With the recent conference emphasising the importance of diaspora involvement, what specific strategies or initiatives were discussed to foster stronger partnerships between the diaspora, the Global Ukrainian Community, and local actors in Ukraine’s recovery process?

The conference addressed a diverse array of topics where the diaspora plays a crucial role, including human capital and education for reconstruction, diaspora investment, youth engagement, advocacy, and cultural diplomacy. Deputy Minister of Youth and Sports of Ukraine, Andriy Chesnokov, underscored the catalytic role of youth in human capital and stressed the necessity for youth not only to be a target group but active participants in Ukraine’s reconstruction. According to him, reconstruction efforts should empower children and youth by establishing specialised university programs and initiatives to encourage the pursuit of professions critical for reconstruction, such as urban planning and architecture. Similar cooperation already exists in the German universities.

Regarding the return of individuals, particularly youth, physical security remains a prerequisite. The country fears “brain drain” and full integration of young people in the hosting countries. Therefore, Maryana Betsa, Ambassador at Large for the Global Ukrainian Community, proposed the concept of “intellectual return” over “physical return” by harnessing the expertise, skills, and networks of the diaspora for early recovery. According to her, the MFA’s main mission is to assure people abroad that the state is there for them, and they are still a part of Ukrainian society. To employ the human potential to the fullest, there is a strong need for establishing and joining existing expert networks for coordinating reconstruction efforts, sharing experiences, and fostering peer learning.

Dr Oleksandra Keudel, Associate Professor at the Kyiv School of Economics, emphasised the need for local ownership of “hromadas” (communities in Ukrainian) in reconstruction. Due to the decentralisation reform in Ukraine, the transparency and self-governance is developed faster on the local level. Therefore, the hromadas might benefit from a direct partnership with external donors, where the diaspora can play a role of natural semi-conductors and translators of bureaucracy. Dr Keudel also recommended establishing networks based on hromadas or cities of origin, not solely the receiving country (for instance, creating a Chernihiv diaspora community across the EU to focus on reconstructing the Chernihiv region on the front line).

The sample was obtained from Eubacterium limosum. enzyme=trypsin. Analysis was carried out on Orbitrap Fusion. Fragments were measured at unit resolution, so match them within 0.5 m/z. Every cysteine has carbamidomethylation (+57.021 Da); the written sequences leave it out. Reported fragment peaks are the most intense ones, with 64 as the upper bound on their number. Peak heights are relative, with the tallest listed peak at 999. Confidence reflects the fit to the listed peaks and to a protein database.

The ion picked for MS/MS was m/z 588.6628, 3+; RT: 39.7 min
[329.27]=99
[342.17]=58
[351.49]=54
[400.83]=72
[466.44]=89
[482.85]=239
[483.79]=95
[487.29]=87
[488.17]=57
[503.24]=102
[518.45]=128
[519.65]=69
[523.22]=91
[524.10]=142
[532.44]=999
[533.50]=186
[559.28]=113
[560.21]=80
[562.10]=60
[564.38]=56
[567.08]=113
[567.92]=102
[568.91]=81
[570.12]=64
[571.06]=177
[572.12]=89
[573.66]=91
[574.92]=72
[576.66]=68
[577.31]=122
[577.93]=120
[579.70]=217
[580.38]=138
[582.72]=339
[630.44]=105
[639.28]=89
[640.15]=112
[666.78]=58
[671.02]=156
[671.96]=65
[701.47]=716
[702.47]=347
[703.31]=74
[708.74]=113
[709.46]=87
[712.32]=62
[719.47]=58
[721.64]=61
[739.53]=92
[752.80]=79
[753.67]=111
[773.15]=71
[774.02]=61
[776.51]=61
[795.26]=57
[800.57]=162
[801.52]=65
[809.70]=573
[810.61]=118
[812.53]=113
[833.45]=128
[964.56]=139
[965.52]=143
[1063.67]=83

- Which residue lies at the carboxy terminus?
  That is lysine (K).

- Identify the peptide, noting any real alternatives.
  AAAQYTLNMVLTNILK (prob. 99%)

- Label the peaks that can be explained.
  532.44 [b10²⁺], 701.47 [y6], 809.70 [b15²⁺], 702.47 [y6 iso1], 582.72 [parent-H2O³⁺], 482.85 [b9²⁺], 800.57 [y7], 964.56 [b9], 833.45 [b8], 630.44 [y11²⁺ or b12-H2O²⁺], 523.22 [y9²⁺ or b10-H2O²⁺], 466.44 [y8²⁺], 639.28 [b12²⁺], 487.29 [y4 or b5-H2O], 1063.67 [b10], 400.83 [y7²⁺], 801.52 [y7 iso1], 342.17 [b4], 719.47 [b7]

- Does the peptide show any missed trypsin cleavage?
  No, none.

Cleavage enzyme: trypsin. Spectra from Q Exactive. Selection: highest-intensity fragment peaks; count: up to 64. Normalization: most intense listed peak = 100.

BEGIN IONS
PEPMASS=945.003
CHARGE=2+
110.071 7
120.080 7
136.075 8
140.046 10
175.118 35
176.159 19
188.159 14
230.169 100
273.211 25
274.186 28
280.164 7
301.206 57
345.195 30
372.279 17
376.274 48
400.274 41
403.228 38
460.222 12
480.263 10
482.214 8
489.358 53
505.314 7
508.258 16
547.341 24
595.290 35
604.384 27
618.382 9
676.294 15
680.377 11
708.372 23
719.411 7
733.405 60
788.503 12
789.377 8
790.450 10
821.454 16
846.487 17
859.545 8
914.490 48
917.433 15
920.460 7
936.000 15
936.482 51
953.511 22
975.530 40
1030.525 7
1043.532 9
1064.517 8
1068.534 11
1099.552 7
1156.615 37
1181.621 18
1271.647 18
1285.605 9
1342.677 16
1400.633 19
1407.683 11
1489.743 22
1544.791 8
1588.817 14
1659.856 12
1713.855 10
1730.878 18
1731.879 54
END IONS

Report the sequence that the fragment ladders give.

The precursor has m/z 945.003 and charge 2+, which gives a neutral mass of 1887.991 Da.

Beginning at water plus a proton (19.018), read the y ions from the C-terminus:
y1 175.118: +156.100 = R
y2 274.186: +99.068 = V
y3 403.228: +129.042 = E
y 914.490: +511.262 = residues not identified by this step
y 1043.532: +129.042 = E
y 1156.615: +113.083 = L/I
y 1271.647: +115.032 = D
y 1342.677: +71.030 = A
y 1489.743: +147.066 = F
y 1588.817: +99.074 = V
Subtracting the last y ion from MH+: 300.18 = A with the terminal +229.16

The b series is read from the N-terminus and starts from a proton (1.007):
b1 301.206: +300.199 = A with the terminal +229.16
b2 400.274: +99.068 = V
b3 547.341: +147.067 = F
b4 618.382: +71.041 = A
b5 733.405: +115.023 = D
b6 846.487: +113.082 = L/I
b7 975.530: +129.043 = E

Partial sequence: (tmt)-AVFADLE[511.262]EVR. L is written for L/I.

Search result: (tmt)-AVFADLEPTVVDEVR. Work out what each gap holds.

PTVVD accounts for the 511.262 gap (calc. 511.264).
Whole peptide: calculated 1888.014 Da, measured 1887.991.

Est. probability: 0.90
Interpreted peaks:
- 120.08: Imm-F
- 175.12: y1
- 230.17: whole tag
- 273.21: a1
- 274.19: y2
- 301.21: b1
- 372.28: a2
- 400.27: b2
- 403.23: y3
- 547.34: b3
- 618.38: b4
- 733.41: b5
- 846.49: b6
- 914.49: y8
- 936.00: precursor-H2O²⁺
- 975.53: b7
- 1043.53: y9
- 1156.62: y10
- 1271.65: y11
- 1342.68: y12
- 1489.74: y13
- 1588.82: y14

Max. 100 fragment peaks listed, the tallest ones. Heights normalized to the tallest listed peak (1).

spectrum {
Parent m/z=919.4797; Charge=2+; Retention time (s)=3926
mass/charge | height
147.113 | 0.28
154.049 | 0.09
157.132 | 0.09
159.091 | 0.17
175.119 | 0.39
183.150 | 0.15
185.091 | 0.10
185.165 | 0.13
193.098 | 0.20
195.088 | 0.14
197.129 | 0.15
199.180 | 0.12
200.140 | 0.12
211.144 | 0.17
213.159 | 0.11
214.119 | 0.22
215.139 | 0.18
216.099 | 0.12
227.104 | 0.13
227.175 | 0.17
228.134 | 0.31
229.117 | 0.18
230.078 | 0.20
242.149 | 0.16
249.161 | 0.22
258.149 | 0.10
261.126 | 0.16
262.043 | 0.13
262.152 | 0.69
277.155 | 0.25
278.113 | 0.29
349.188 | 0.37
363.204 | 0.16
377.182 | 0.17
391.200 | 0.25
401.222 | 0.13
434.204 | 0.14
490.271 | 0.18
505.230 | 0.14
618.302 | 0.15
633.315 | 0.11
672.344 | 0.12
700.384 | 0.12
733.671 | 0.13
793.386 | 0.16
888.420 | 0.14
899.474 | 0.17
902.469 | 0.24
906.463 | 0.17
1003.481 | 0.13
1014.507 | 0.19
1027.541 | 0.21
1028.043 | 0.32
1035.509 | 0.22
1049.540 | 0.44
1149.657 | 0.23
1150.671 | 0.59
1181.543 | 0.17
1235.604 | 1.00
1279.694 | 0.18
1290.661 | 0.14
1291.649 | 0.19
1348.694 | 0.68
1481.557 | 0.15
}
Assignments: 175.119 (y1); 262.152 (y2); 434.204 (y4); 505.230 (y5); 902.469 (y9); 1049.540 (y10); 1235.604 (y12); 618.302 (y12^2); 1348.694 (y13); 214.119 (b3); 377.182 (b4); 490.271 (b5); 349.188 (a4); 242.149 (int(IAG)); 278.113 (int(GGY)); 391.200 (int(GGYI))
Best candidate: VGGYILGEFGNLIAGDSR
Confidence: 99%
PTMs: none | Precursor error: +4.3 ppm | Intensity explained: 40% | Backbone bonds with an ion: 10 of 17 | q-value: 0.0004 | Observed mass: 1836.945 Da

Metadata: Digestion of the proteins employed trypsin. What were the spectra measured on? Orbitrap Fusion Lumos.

Were there any particular examples which stuck out to you?

Yes, I think the Mykolaiv Water Hub  is a particularly successful case of a local initiative for reconstruction. It’s a startup accelerator and research think tank aimed at fostering innovation in a front-line city. The hub is led by Berlin-based Ukrainian diaspora professional Hanna Slobodyanyuk-Montavon, and aims at uniting specialists, researchers, entrepreneurs and public organizations for the joint development and implementation of innovative solutions in the field of water technologies, water purification, water treatment and water management. I think this practice of diaspora driving support for civilian infrastructure during wartime is a novel example of the innovative ways diaspora support their countries in times of crisis, and it’s one that can also continue and expand during recovery.

I also found the examples of assigning national seconded experts in the EU for knowledge exchange interesting, as well as the city-twinning format, which became extremely popular since the full-scale invasion. There were 50 in Germany before 2022, and now around 200 in 2024.

From your perspective, what are the biggest challenges and opportunities for enhancing diaspora engagement in Ukraine’s recovery efforts, and how do you envision overcoming these challenges moving forward?